Training of Trainers in the Integrated Home Visit System

By Zola Collins
June 30, 2016

During the first few months in her village, Zola had the opportunity to accompany Community Health Workers as they conducted home visits. During home visits, Community Health Workers speak with adults of the household about a specific health issue like the prevention of malaria, Ebola, or common childhood illnesses. These visits are an effective method of disseminating specific health information to a household. Unfortunately, only a selected number of topics are covered, resulting in a limited amount of health knowledge being shared. During her Peace Corps Senegal pre-service training, Zola learned about a well-rounded system of home visits that covered various health topics, and realized that she had an opportunity to train local health workers in this system.

Training of Trainers in the Integrated Home Visit System
Trainees in session

In 2014, the Ministry of Health had developed a handbook for Integrated Home Visits. While the handbook was published nearly two years ago at the time, Integrated Home Visits had not yet been adopted by her Health Post. During a discussion with her counterpart and the head nurse at the Post, they decided that training on the Handbook could add value to the efforts that the health workers were already undertaking. The handbook includes nine sections: the care of the pregnant woman; the newborn and new mother; the malnourished child; the sick child; the healthy child; promotion of family planning; prevention of neglected tropical diseases; promotion of health care coverage; and the prevention of malaria, diarrhea, and upper respiratory infections.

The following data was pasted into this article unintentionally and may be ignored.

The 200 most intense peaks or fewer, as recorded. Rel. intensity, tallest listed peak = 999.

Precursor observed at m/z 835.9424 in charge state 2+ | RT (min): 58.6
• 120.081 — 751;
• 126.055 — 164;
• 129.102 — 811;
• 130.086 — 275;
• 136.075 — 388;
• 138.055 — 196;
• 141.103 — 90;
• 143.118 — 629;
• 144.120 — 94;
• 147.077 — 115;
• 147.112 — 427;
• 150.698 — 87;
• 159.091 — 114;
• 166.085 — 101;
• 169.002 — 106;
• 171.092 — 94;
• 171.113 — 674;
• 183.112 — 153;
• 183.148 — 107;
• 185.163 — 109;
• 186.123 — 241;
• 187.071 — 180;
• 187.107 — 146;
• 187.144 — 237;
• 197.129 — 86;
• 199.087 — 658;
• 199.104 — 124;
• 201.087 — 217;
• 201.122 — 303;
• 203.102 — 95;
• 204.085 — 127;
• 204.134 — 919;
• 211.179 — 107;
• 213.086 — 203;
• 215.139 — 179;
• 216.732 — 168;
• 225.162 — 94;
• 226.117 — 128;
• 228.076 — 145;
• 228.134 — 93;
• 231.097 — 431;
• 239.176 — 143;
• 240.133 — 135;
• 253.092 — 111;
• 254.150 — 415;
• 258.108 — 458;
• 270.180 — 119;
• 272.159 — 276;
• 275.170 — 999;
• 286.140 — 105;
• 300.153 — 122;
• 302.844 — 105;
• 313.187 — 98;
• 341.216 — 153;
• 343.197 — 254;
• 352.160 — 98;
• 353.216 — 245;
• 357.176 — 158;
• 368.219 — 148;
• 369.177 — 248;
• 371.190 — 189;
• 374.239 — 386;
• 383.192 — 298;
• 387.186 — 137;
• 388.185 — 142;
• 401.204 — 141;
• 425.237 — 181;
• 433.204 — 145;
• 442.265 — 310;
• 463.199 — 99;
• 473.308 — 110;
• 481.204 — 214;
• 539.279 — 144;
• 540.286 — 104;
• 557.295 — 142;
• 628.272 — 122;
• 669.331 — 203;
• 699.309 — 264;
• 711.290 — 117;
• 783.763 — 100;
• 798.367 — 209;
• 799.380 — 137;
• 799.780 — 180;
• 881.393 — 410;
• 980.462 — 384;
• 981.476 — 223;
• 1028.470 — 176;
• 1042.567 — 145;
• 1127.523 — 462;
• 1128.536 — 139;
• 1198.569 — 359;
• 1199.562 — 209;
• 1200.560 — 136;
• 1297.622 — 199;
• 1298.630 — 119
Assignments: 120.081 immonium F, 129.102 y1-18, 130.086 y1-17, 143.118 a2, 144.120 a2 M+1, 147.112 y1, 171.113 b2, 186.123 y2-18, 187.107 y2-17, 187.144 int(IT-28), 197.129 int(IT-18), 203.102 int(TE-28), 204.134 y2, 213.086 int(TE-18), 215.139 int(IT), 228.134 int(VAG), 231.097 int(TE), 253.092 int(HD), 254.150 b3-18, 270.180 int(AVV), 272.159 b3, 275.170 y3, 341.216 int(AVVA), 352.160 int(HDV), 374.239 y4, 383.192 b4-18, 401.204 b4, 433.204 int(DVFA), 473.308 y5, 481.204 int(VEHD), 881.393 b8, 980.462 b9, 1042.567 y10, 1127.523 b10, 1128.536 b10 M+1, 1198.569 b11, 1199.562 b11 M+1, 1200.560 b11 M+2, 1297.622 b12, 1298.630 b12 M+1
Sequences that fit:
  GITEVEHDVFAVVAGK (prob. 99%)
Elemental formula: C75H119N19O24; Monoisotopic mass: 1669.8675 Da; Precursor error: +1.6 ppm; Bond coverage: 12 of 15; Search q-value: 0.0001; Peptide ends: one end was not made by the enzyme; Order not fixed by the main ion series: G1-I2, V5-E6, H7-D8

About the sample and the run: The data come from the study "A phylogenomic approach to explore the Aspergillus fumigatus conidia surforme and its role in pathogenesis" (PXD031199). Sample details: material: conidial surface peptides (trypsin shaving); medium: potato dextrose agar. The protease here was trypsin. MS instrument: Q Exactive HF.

Training of Trainers in the Integrated Home Visit System
Award ceremony

Zola and her counterparts chose 17 Community Health Workers from 11 villages that are served by the Health Post to take part in the training. These men and women had already been doing health work in their communities so were an ideal group to train in this new system. Beginning in last February, she and her counterparts held a four-part training on the Integrated Home Visit Handbook. After each day-long training, the health workers were tasked to go back to their respective villages and hold community health talks based on the information they had learned. The final training was dedicated to preparing the men and women to complete thorough home visits. After graduating the course, the 17 Community Health Workers held three Home Visits in each of their respective communities.

Through this training, over 50 Integrated Home Visits were completed in 11 villages, thus providing vital information about preventive health care, vaccinations, nutrition, exclusive breastfeeding, family planning, and more to households all over the Health Post zone. Additionally, 963 people benefitted from community health talks. When well applied, Integrated Home Visits have been shown to reduce maternal and childhood morbidity by up to 25%. While the impact on the long-term effects on her community’s health, Zola and her counterparts are excited about the opportunities that this training has created.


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